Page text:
Harvesting Compost at the Huuuuuuuub!

Hi Friends,

One of my favorite things about living at the HUB is that I have learned about compost! I have even become the Compost Czar! And invented a song that is to be sung during the ritual (see post title). I thought I’d share some tips about how we do it here.

I love compost, because it enriches our soil and helps the garden. It’s also tremendously satisfying to make rich dirt out of kitchen scraps. And I’ve even enjoyed the dirty, stinky process of it, and the joy of finding squirmy worms through the work.

Compost Bin

We keep our bin close to the edge of the property, so it’s away from the hang-out area, but not so close to neighbors/the sidewalk that people can smell/complain about it

First, you build up the compost in the bin, by adding the good stuff! Any organic matter will do – but leave out any meat/animal products, or the rats will find it too tempting, and it will be smelly. You can store your compost in a bin in the freezer or on your counter. Add “browns” and sift with a pitchfork about once every few weeks or monthly, so that the greens/wet stuff mixes with the drier material. We use shredded newspaper for our browns, and also end up adding in a lot of coffee grounds and also occasional ash from fire parties.

We harvest about four times a year — early spring, mid-summer, late summer, and late fall. We are a building with six units/ten humans, so we use two compost bins. While one is “brewing,” we just let it hang, and add to the other one for awhile.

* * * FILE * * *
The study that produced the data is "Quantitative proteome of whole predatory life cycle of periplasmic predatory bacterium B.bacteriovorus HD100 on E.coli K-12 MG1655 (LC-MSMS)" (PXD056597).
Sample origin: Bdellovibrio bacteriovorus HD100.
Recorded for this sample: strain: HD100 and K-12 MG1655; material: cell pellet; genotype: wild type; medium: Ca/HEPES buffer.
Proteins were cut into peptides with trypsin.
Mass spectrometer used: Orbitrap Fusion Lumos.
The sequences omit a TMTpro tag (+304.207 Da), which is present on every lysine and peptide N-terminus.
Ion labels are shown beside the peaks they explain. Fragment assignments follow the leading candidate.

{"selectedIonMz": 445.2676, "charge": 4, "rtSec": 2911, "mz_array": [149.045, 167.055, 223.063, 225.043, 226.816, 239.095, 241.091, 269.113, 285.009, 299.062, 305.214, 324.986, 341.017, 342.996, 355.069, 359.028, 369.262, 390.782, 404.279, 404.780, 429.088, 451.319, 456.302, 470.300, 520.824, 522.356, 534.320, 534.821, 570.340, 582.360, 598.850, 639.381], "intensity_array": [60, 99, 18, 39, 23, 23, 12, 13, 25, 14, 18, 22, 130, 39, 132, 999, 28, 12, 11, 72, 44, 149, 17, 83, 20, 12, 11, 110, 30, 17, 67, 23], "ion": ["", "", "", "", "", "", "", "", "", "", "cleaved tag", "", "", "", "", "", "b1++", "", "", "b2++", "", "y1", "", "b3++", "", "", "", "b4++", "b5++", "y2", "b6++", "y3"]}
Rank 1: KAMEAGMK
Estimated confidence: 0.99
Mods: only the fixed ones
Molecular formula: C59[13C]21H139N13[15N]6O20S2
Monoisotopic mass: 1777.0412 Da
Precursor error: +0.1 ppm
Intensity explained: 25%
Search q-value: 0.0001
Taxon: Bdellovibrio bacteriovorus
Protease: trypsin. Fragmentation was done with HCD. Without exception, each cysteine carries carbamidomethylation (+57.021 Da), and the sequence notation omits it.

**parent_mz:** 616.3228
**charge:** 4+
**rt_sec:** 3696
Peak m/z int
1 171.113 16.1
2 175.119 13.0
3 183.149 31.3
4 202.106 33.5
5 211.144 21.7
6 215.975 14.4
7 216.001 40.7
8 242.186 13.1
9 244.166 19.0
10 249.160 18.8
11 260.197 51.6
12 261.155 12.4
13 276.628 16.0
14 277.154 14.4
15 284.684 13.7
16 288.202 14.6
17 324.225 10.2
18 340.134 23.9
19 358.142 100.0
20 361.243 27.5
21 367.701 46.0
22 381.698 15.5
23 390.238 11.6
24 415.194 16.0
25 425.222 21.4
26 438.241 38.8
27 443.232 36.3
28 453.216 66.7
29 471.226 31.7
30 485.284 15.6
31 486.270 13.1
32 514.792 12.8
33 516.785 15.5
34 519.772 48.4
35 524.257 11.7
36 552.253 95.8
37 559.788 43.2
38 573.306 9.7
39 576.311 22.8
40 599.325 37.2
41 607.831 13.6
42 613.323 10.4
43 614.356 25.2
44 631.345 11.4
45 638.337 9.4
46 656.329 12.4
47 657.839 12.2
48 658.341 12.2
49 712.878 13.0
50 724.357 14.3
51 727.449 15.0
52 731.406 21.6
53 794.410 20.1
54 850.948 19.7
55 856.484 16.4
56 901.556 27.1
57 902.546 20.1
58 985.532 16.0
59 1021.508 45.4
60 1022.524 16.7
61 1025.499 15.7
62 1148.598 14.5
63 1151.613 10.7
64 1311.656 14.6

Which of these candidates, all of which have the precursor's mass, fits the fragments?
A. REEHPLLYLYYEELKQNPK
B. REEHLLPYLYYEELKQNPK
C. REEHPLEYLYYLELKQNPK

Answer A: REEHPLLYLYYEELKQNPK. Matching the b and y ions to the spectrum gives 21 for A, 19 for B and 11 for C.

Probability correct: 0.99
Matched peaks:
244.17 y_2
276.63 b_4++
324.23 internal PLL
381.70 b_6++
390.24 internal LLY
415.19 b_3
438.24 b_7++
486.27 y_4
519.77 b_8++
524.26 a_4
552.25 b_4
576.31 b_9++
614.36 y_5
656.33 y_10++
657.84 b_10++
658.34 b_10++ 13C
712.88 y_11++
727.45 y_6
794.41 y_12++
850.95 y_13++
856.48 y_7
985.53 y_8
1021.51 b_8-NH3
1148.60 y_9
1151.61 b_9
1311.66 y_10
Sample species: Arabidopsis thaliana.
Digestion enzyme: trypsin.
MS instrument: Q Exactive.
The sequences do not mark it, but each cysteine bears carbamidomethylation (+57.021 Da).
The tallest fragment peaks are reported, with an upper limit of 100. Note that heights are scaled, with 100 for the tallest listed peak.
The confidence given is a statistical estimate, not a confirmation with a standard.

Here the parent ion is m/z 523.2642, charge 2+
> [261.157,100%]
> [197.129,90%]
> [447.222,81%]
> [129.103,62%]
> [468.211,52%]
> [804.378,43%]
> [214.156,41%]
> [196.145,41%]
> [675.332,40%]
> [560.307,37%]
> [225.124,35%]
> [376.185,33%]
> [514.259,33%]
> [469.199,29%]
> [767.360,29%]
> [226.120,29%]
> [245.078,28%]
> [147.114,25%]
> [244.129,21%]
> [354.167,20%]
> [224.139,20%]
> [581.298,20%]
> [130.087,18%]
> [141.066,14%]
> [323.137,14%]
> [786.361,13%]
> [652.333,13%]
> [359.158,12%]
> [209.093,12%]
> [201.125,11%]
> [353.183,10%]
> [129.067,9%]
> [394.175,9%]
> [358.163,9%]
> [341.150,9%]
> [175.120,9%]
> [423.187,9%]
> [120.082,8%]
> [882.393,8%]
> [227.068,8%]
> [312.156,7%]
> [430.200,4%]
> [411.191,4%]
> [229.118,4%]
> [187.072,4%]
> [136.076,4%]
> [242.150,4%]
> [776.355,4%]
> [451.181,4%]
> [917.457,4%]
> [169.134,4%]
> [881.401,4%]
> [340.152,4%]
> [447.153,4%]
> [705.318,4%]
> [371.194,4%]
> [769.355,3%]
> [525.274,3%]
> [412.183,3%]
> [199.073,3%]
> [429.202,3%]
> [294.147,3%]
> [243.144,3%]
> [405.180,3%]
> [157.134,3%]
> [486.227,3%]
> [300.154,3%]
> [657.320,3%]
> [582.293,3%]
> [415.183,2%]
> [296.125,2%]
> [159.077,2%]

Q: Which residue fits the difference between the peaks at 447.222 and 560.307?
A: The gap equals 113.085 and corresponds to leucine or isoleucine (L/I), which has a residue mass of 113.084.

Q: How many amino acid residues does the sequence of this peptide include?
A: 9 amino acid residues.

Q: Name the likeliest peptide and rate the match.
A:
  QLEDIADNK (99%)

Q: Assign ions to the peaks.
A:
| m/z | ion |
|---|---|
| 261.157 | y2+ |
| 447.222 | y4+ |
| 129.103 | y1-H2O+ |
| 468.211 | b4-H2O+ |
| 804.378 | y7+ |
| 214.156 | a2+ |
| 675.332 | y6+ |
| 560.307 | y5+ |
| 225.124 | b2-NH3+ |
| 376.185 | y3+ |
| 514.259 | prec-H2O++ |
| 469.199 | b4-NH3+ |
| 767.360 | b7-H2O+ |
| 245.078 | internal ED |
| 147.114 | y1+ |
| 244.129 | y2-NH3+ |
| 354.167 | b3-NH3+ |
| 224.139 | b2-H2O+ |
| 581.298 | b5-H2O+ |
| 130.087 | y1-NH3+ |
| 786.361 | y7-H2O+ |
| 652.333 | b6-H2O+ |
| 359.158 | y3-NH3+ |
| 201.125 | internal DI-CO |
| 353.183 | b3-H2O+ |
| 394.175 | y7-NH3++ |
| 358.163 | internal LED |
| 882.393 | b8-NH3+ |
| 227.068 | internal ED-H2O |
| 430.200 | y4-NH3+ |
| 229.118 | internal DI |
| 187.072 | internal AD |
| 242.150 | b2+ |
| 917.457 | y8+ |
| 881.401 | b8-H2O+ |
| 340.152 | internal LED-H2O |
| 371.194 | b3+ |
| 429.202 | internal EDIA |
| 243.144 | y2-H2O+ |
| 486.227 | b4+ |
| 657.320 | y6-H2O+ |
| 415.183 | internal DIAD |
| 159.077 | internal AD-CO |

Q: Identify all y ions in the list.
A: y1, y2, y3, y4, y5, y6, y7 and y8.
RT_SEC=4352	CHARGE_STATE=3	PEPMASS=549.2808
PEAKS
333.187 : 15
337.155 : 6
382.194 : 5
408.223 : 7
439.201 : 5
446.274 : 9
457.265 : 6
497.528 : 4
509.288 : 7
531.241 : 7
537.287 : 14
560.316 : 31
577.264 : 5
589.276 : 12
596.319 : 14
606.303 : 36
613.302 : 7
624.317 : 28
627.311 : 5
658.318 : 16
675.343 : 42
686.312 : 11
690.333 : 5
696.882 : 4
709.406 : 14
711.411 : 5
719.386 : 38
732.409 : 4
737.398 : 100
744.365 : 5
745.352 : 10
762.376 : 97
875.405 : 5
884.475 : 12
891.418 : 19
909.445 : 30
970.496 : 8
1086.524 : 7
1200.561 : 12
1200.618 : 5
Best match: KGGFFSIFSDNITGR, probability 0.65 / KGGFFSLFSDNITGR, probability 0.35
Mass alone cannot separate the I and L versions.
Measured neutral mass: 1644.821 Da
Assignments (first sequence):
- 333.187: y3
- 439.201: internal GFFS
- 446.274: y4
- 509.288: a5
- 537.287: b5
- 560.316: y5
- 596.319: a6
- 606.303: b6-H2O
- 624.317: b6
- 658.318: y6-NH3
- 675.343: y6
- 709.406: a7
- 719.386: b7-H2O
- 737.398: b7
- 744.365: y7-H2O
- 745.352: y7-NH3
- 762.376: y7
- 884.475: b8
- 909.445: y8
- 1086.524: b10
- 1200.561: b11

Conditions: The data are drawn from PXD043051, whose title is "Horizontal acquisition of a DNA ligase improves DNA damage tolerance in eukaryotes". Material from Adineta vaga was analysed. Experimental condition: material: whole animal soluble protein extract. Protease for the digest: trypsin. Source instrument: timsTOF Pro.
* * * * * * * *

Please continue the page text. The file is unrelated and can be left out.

Or manually shift through into the wheelbarrowWe* made filtering boxes out of wood and something resembling chicken wire. You shovel the compost bits from the bin into the filter box over a wheelbarrow. You can either sit next to the set-up and manually sift the goods into the wheelbarrow. The idea is that the stuff that’s ready goes into the wheelbarrow, while the dirt that’s still too gooey and wet stays in the filter.

*To be fair, I had nothing to do with it! They were made before I joined the coop. 

You can make your own filter box

You have to wear overalls. And gloves.

You have to wear overalls.

 

 

 

 

 

This stuff will get tossed back into the pile

This still “green” stuff will get tossed back into the pile

One thing you have to do is filter out the garbage from the compost

One thing you have to do is filter out the garbage from the compost

The stuff that doesn’t make it through the filter that’s too clumpy and wet, I toss in a pile on a tarp or large plastic garbage bag. After distributing the good stuff into the garden, I mix that overly “green” compost back in the bin with more browns.

 

Inevitably, some garbage ends up in the pile. Our most common non-compostables we fish out are produce stickers (remember to pull them off right when you bring them home from the store) and the stray credit cards that made it through the shredder with the newspapers used as browns. Some tea bags don’t compost as well, so you can open them up and just put the innards back in. And there’s the occasional small toy or spoon that finds its way in there…

The best part is distributing the final product into the garden!

The best part is distributing the final product into the garden!

Once you’ve got your good mix into the wheelbarrow, you then get to shovel it into and spread it around the garden! Yum, your garden instantly looks fresh and rich, and the worms get to work enriching the soil to make yummier veggies and prettier flowers.

As I like to say, enjoy your homemade dirt, you hippies!

Sunny 1-bedroom unit for sale

Sunny 1-bedroom available in the HUB housing cooperative in Little Village

The HUB Co-op is a member-owned housing cooperative on Marshall Boulevard. We’re an intentional community, and we value cooperation, fun, responsibility, and openness.

NEW! Check out our listing on ForSaleByOwner.com: tinyurl.com/HUBCoop123